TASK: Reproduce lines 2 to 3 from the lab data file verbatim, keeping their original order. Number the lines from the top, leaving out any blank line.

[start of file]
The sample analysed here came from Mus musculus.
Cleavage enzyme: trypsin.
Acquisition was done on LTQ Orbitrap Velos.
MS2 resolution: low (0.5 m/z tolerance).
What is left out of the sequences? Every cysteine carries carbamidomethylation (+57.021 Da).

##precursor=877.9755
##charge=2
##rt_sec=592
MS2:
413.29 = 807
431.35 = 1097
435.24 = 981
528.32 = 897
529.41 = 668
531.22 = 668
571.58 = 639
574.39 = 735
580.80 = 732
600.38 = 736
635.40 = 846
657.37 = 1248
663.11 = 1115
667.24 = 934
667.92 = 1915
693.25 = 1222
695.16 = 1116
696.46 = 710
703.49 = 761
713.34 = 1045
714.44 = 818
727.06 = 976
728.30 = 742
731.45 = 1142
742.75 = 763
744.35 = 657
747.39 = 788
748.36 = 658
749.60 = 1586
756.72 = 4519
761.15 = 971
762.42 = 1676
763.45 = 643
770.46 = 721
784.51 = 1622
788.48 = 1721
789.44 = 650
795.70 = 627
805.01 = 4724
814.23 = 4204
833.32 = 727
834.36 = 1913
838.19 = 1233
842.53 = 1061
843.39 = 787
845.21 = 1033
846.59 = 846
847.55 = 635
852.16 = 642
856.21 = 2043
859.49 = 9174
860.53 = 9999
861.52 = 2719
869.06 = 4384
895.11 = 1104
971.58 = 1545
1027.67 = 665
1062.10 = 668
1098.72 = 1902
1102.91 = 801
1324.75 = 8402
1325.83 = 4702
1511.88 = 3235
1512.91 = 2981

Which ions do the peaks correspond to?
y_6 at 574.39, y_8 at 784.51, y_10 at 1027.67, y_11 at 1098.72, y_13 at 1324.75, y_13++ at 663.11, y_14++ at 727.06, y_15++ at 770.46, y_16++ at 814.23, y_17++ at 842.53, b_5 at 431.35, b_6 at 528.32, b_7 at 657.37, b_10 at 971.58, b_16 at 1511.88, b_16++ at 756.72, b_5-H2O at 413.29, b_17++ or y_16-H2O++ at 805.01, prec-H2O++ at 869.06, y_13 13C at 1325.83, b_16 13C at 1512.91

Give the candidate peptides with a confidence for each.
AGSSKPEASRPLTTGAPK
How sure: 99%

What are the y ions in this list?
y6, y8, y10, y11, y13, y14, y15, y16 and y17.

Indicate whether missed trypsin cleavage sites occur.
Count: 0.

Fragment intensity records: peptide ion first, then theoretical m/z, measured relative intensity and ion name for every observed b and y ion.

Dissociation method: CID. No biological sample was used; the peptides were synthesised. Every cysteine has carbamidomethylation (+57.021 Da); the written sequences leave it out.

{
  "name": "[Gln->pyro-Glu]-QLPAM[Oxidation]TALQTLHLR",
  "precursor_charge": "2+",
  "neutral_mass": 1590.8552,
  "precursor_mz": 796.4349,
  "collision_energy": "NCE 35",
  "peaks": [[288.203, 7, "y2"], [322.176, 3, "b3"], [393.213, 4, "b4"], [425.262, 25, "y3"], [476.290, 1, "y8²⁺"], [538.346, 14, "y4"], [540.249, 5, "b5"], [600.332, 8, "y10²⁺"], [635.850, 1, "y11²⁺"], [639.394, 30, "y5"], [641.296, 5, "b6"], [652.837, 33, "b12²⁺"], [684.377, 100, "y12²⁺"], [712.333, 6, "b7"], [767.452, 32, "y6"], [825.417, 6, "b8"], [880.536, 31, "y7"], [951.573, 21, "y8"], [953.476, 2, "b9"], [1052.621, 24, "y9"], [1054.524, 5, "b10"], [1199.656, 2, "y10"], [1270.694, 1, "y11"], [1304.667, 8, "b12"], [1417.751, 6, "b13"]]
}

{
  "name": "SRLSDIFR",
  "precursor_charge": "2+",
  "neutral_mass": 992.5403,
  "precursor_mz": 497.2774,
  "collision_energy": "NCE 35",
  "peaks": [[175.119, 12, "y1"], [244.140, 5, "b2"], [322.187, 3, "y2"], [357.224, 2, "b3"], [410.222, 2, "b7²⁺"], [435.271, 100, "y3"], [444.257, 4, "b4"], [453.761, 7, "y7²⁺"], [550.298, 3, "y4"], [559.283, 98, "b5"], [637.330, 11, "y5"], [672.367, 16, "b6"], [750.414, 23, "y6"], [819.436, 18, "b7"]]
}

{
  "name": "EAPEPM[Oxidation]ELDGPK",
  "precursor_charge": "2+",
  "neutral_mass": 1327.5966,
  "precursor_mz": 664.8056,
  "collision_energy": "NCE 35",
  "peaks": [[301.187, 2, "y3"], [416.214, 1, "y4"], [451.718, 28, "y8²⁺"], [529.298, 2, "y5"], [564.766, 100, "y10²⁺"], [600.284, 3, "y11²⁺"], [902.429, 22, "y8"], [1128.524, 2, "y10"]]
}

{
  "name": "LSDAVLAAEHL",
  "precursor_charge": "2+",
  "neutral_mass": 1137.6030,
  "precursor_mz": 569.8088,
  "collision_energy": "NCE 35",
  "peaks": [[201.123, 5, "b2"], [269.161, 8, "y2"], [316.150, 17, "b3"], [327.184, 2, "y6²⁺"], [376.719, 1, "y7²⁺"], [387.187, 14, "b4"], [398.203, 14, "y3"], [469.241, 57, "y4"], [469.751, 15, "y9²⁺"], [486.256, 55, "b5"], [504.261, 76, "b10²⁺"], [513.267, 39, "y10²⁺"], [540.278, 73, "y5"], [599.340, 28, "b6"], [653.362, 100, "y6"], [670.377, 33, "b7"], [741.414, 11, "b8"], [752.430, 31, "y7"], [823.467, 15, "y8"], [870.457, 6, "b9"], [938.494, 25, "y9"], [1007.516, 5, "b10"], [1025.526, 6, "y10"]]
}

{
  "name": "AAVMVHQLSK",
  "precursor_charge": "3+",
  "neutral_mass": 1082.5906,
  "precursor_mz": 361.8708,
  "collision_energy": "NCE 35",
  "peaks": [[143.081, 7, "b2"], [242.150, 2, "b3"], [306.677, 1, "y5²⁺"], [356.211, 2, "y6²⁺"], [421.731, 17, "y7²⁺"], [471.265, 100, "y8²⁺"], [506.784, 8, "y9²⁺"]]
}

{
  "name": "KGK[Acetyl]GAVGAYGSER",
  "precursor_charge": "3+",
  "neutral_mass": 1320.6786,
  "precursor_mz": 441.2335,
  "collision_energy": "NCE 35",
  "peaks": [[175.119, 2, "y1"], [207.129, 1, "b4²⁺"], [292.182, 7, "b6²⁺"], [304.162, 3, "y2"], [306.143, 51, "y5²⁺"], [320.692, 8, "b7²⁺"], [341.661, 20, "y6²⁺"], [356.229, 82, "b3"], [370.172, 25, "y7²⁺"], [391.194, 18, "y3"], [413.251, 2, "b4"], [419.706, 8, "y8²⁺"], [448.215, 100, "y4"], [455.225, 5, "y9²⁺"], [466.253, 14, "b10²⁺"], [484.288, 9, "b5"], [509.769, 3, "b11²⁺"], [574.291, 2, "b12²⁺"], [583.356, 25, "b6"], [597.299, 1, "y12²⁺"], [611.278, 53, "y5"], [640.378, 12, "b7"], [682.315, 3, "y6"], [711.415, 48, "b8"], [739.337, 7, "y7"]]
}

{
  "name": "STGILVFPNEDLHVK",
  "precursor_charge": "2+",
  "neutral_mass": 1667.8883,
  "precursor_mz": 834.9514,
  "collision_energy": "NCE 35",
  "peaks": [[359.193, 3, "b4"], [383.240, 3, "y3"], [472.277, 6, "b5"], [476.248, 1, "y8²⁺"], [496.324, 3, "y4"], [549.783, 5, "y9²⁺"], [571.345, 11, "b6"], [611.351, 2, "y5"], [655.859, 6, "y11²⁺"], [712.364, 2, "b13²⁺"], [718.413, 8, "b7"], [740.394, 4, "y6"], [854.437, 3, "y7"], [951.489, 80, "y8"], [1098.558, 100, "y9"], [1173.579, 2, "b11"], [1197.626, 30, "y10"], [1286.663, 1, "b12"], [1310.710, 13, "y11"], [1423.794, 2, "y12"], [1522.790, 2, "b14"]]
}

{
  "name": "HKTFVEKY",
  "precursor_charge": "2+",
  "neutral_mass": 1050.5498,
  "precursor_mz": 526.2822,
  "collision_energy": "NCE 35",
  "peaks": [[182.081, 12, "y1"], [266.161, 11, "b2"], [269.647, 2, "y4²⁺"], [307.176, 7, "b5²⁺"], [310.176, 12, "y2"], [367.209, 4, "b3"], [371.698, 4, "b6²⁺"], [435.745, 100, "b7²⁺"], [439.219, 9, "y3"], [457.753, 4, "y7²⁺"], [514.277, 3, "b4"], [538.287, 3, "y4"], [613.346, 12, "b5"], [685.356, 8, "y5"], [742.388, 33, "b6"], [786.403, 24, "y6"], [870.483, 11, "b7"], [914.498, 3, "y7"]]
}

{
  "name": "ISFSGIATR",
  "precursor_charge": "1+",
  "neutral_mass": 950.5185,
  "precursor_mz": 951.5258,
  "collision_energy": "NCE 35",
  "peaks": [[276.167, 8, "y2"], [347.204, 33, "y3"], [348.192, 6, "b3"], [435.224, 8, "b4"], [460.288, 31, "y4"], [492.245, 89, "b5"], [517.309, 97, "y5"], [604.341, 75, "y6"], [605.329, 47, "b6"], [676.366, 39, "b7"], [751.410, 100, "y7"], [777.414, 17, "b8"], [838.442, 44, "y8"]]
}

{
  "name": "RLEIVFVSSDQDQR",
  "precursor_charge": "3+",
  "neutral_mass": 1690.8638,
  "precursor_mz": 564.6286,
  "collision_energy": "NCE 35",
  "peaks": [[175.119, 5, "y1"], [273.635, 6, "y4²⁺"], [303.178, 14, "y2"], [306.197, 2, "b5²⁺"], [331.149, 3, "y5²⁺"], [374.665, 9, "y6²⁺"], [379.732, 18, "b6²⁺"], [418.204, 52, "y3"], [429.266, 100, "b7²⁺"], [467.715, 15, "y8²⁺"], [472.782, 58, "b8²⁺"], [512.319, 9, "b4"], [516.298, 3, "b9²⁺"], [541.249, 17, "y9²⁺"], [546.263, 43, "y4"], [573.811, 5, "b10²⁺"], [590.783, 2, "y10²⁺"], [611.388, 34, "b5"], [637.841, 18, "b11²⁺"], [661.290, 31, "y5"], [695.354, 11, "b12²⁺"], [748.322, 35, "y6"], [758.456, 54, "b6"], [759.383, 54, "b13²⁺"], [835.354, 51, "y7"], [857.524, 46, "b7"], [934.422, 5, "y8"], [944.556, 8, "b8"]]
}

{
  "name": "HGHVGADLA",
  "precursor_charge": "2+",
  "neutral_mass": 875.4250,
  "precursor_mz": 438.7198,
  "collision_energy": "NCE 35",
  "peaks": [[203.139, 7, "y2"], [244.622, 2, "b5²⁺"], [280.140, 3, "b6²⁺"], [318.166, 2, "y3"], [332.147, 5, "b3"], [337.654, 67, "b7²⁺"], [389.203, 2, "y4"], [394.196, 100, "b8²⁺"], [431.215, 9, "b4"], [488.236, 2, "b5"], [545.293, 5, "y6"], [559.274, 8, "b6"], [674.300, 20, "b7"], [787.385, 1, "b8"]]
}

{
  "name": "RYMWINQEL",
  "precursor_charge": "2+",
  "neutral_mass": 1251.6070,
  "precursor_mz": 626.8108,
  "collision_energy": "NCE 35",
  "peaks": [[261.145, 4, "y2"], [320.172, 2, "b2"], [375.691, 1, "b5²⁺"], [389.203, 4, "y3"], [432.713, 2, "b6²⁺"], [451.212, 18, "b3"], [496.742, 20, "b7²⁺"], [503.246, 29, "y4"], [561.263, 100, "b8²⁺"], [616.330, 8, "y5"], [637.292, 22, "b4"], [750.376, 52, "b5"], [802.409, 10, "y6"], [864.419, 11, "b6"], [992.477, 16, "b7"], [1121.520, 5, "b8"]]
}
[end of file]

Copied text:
Cleavage enzyme: trypsin.
Acquisition was done on LTQ Orbitrap Velos.